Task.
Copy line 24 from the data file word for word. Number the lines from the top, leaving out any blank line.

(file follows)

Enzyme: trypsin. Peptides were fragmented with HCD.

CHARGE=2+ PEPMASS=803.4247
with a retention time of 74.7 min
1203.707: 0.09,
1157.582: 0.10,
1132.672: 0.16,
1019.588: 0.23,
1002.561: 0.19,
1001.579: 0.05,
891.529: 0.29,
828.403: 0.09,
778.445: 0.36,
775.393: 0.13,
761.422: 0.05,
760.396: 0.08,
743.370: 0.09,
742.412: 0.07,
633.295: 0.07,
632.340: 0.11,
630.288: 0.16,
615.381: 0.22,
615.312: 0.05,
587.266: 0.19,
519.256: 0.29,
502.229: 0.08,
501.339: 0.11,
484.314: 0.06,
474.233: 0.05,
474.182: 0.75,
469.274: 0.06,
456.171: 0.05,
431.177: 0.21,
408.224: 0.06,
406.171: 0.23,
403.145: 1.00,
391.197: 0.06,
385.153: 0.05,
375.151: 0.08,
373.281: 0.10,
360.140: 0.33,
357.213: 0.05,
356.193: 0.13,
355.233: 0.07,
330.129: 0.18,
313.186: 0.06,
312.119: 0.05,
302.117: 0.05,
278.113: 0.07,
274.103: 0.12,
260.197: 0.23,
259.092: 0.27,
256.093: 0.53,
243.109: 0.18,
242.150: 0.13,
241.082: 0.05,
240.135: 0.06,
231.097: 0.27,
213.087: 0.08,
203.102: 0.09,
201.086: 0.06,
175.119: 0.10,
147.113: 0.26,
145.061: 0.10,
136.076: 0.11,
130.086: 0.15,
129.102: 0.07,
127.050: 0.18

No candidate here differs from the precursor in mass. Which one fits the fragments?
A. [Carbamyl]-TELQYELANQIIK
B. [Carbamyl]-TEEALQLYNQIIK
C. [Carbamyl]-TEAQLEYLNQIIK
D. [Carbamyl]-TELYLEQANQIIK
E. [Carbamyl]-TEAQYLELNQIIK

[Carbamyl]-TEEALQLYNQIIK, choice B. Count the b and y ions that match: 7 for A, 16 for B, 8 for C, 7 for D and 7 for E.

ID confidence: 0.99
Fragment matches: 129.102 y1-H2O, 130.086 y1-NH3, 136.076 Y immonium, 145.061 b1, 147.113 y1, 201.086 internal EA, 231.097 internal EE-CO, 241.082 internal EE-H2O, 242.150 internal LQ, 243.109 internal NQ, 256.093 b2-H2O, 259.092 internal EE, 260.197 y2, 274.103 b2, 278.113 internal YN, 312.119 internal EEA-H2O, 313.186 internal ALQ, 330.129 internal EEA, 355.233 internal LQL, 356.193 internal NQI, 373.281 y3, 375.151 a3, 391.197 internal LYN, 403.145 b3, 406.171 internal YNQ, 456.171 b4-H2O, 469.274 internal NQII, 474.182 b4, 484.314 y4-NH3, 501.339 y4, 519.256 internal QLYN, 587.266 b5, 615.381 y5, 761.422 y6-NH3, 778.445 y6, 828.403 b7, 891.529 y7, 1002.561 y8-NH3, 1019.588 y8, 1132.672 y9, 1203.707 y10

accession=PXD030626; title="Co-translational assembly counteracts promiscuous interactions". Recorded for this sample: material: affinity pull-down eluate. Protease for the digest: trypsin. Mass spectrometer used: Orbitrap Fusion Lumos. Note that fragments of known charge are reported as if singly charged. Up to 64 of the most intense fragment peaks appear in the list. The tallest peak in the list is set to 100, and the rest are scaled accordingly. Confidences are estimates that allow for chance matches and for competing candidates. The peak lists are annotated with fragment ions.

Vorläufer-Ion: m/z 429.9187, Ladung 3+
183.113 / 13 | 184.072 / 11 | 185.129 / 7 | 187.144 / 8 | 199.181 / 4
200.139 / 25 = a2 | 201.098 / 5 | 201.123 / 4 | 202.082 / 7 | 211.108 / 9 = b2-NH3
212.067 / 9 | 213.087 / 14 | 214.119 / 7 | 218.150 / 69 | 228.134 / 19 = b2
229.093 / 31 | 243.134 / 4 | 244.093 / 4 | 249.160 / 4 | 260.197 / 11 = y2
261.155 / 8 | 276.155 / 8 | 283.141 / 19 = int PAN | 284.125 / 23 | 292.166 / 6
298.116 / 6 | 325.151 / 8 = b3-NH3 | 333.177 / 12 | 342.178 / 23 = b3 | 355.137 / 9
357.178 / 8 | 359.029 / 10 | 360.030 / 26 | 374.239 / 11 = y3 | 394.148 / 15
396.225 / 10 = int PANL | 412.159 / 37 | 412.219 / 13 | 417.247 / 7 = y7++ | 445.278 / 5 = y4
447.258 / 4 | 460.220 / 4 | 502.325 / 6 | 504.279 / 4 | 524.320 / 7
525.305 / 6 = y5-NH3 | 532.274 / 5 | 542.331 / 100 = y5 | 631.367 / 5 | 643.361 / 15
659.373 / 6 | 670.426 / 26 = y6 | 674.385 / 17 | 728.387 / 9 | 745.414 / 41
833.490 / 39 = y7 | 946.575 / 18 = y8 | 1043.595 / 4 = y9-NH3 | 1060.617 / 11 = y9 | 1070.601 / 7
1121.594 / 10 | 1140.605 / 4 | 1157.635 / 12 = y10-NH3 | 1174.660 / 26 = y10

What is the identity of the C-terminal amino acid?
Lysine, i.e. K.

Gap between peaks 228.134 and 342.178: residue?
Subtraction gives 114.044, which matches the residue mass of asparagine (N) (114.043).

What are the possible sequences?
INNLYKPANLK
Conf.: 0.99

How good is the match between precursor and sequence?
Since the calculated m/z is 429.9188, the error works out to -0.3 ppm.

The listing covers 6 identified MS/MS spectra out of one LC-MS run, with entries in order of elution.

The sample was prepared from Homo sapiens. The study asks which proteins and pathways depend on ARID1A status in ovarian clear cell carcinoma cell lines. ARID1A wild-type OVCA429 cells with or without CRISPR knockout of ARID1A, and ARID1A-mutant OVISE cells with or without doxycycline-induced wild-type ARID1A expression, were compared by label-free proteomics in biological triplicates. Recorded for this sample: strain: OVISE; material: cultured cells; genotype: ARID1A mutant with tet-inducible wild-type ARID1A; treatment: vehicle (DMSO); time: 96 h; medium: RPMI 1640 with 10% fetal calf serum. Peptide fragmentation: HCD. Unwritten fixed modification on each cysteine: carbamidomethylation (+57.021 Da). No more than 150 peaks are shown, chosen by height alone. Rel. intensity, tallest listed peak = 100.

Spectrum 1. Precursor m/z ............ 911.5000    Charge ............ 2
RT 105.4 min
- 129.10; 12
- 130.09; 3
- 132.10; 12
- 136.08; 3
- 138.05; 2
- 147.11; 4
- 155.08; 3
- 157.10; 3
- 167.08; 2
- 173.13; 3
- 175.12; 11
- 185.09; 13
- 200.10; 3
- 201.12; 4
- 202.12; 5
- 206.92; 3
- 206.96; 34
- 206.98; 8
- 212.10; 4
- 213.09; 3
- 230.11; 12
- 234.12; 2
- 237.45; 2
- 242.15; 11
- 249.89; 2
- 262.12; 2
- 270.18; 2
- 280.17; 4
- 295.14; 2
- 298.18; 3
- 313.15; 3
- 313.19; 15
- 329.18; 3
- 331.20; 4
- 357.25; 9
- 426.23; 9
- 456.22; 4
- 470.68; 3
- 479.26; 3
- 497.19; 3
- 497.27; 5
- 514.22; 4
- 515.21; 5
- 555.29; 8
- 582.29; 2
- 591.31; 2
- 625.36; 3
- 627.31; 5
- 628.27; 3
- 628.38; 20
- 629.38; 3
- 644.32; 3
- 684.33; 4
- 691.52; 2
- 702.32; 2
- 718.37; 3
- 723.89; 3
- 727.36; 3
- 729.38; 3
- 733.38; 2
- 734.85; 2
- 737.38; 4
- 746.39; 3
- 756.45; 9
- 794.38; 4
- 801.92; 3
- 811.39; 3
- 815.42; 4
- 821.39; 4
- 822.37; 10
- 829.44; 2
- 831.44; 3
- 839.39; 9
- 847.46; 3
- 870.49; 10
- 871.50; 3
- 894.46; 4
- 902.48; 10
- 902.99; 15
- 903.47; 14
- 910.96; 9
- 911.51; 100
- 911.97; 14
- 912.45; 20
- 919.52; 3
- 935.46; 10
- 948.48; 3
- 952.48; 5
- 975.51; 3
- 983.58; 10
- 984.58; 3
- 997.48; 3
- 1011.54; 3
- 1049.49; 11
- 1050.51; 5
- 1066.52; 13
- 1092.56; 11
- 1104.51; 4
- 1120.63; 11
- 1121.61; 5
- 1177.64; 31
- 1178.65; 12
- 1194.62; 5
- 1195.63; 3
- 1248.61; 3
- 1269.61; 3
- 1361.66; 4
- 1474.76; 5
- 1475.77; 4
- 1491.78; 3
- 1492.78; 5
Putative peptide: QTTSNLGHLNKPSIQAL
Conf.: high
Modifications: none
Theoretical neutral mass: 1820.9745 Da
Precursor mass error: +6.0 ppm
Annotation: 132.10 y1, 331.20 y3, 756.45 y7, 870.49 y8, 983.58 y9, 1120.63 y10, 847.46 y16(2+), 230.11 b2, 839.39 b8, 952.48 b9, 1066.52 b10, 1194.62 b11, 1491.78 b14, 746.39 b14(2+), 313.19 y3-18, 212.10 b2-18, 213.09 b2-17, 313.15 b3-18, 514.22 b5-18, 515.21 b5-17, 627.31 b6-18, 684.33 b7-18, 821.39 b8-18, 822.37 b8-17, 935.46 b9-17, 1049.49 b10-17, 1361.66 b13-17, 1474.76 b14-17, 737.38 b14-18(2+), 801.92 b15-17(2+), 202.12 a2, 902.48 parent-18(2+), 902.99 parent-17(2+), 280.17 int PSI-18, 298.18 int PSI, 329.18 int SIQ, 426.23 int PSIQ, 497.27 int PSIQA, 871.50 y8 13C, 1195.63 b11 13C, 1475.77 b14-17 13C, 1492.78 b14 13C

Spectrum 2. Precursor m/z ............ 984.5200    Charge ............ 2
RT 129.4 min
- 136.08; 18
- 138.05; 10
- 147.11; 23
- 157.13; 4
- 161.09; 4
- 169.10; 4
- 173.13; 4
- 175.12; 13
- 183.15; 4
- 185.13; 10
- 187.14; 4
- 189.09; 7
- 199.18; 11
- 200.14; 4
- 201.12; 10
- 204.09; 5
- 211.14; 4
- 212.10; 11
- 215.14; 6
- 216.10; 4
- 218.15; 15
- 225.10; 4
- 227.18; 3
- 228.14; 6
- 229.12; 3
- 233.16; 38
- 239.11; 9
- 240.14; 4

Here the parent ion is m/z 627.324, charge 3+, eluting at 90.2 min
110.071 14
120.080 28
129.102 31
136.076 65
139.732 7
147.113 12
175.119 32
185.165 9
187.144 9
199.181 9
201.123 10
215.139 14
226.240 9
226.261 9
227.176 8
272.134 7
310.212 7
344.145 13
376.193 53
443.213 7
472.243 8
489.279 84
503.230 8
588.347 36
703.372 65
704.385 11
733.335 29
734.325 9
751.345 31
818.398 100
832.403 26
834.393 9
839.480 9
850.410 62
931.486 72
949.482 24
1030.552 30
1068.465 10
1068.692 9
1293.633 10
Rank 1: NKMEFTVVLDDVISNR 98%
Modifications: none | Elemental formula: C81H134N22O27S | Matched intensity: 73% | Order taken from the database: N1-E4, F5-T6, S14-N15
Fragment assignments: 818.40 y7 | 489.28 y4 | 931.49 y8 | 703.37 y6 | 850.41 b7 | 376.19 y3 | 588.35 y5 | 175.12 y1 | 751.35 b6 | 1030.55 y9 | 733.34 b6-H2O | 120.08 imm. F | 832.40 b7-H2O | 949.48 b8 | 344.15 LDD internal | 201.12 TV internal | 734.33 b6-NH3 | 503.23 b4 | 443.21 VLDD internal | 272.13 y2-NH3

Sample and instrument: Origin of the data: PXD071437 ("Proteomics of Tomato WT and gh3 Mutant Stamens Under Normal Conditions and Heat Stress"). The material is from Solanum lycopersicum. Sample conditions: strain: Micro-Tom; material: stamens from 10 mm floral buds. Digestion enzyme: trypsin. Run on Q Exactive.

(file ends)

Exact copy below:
519.256: 0.29,